Solar power used at the individual's level (not big arrays)

I'm a big believer in solar energy; we are almost done with our solar installation at home, and the system looks and performs beautifully.  (more on that in a separate blog post)

What I'm not a big believer in is those huge alternate energy installations that you always read about as the savior of our country.  You know, huge solar farms that require the Environmental Protection Agency to issue a report about how they affect the local ecosystem, or huge off-shore wind farms.

It has always made more sense to me to start small, like at the individual's level.  Fund solar power for house rooftops, or back yards.  Instead of a single, huge point of failure, why not generate power from thousands of smaller, cheaper installations?

Well, it looks like the Marines are trying this kind of approach.  I just read this article in the Wall Street Journal talking about a marine company that's trying individual solar panels to charge the gear they need to take in the field, instead of having to helicopter in extra batteries all the time.  Seems like a great idea to me: it reduces the risk of transport vehicles getting hit by enemy fire, and it places pretty much no infrastructure burden to power all of these marines; they have enough to generate a good deal of their own power.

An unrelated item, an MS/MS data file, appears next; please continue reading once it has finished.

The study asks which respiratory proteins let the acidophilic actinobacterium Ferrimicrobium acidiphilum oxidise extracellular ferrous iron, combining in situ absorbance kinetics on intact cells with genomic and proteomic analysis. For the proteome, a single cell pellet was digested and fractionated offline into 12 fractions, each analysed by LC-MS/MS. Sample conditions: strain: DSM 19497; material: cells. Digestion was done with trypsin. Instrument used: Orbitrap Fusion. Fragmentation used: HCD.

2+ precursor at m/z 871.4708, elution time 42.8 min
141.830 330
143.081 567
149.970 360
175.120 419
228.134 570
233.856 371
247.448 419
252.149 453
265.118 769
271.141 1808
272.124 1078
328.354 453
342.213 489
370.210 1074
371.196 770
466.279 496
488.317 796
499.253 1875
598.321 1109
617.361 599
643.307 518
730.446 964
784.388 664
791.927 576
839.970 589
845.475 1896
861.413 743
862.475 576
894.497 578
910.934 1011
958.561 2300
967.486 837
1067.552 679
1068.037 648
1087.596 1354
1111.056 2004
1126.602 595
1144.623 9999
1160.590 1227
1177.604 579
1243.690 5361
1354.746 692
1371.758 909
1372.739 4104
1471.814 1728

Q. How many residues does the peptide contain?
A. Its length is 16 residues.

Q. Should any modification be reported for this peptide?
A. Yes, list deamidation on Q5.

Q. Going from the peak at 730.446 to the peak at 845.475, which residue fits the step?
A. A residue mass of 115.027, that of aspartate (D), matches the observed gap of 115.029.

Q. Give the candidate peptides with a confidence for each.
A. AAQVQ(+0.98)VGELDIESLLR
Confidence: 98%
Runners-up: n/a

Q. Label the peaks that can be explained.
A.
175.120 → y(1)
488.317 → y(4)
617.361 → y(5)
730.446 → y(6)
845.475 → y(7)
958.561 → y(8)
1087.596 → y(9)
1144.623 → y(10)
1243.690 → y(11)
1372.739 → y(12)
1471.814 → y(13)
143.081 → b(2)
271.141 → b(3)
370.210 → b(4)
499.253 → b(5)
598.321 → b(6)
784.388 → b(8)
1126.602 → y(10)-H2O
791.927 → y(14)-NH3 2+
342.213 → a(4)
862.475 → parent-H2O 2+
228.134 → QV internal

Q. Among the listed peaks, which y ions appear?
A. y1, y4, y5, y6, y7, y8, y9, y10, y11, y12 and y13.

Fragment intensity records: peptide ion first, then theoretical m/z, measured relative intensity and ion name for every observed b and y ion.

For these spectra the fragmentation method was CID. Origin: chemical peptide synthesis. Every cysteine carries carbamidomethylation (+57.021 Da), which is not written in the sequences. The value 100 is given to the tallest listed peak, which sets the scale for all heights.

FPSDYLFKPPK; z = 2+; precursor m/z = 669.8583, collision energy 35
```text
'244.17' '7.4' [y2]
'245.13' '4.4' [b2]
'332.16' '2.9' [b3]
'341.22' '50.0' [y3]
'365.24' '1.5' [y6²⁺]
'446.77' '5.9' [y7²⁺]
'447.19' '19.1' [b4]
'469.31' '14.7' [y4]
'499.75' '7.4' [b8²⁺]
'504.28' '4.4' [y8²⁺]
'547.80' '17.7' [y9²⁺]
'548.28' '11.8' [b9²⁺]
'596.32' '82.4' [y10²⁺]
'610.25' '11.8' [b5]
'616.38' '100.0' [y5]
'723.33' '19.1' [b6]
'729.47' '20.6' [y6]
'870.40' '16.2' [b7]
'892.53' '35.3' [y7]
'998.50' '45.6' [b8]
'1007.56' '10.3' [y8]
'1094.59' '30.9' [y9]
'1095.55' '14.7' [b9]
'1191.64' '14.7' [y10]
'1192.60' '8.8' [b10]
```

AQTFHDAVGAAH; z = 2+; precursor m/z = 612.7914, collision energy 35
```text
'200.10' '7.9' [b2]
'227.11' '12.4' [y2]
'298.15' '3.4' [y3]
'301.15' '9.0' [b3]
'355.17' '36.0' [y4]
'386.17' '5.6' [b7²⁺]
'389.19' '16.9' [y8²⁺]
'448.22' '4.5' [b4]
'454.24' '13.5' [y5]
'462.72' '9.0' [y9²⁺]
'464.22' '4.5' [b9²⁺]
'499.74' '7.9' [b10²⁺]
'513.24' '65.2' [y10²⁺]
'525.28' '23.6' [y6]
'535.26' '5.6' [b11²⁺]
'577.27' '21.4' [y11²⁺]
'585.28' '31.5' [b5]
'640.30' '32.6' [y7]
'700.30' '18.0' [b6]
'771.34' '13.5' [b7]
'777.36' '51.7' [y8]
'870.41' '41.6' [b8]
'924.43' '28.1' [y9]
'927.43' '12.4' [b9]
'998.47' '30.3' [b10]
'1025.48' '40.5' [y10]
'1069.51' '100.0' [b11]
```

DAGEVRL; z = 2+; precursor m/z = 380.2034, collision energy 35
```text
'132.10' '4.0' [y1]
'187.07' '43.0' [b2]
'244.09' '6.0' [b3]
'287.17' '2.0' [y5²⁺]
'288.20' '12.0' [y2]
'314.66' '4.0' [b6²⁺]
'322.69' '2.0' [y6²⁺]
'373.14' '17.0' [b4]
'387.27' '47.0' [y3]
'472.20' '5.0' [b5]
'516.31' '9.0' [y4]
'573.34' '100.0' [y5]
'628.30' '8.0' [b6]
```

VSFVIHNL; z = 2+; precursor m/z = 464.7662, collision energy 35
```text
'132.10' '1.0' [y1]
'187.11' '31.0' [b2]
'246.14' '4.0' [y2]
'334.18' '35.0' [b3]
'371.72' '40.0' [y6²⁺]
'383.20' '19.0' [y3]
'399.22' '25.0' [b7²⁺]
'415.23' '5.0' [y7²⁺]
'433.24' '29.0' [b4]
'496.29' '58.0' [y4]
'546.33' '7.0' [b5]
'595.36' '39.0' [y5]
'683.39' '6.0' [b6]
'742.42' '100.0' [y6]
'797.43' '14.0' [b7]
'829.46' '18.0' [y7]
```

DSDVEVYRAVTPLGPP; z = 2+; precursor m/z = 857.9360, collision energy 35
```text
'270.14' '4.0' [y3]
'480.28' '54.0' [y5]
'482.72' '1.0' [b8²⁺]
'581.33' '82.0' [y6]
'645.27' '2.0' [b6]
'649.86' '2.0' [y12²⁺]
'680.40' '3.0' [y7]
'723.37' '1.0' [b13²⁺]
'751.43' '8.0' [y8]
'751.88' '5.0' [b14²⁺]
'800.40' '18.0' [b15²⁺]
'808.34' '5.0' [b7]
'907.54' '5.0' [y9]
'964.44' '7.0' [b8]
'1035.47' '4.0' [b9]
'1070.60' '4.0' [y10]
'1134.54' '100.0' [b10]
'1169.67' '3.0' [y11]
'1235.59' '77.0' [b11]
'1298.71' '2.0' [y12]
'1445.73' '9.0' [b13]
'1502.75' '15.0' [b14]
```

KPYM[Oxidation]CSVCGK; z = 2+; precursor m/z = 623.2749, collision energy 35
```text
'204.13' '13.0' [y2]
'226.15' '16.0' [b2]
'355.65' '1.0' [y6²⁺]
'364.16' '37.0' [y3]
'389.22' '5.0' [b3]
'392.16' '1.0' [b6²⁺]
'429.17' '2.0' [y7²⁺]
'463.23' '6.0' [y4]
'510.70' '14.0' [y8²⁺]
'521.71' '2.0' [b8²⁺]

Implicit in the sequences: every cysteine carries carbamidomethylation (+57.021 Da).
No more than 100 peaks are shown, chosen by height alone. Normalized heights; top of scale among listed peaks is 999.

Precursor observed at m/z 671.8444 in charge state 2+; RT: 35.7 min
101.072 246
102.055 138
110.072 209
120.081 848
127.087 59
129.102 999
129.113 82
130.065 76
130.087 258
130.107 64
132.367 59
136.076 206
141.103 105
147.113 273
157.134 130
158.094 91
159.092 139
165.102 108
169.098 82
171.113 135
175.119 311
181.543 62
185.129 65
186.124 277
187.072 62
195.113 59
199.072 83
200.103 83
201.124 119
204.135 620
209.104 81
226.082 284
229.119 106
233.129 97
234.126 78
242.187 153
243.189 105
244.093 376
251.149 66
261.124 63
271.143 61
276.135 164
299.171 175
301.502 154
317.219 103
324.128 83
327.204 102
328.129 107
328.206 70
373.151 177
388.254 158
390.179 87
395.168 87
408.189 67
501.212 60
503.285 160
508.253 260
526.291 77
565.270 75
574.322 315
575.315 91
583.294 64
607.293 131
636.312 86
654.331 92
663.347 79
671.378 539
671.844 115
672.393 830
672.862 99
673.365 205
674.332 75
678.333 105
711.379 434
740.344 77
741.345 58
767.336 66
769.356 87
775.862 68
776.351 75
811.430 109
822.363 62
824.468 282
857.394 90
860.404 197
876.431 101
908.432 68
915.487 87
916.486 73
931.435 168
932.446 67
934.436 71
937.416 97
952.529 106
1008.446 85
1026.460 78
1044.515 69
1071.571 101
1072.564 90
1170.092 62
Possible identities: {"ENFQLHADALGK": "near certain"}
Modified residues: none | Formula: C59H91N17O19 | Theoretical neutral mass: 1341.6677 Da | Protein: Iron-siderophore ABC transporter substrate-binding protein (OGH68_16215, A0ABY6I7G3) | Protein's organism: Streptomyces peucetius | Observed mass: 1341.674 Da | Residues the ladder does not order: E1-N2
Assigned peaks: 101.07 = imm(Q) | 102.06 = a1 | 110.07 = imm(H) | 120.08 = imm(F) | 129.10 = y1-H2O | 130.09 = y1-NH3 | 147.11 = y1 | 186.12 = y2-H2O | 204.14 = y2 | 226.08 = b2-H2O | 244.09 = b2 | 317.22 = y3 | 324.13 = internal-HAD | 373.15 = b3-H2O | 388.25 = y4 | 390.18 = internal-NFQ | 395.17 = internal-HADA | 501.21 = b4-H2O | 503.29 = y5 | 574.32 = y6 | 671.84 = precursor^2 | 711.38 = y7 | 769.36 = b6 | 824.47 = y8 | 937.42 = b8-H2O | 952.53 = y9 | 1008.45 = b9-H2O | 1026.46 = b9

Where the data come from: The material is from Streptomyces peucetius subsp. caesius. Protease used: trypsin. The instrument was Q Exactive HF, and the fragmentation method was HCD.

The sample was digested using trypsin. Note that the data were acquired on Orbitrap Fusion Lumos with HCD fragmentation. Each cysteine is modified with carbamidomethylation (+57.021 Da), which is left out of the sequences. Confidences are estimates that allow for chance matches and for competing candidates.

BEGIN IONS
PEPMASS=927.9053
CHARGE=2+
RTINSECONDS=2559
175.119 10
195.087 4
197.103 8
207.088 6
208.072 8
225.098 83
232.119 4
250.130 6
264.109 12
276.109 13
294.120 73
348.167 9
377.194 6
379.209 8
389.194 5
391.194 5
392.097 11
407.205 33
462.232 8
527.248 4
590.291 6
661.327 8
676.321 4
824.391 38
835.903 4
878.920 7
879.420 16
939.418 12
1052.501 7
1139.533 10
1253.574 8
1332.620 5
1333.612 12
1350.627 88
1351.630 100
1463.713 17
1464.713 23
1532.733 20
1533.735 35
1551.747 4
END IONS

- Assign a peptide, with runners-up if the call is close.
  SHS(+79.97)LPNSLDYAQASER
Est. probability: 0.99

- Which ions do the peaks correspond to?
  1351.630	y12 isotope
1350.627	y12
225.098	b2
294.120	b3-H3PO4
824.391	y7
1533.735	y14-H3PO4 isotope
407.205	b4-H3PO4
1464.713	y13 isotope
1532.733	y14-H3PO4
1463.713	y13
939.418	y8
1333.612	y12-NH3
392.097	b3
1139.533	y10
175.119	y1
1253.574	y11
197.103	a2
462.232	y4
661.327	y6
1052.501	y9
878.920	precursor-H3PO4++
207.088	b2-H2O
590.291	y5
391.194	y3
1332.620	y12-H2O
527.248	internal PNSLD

Going back to the idea of solar power for individual houses: I think there's a lot that needs to happen: homeowners need to become more aware of the funding options they have for acquiring solar energy, the payback curve (which looks attractive if you stay in your house for 8+ years).  City governments could do more to promote homeowners to go solar, including a faster turnaround time on the paperwork and inspection processes.  But it's already within reach today for lots of homeowners; if we had a serious increase in individual solar energy deployments, we could take a big chunk out of our energy dependence, and also make our power grid more protected against outages and other risks.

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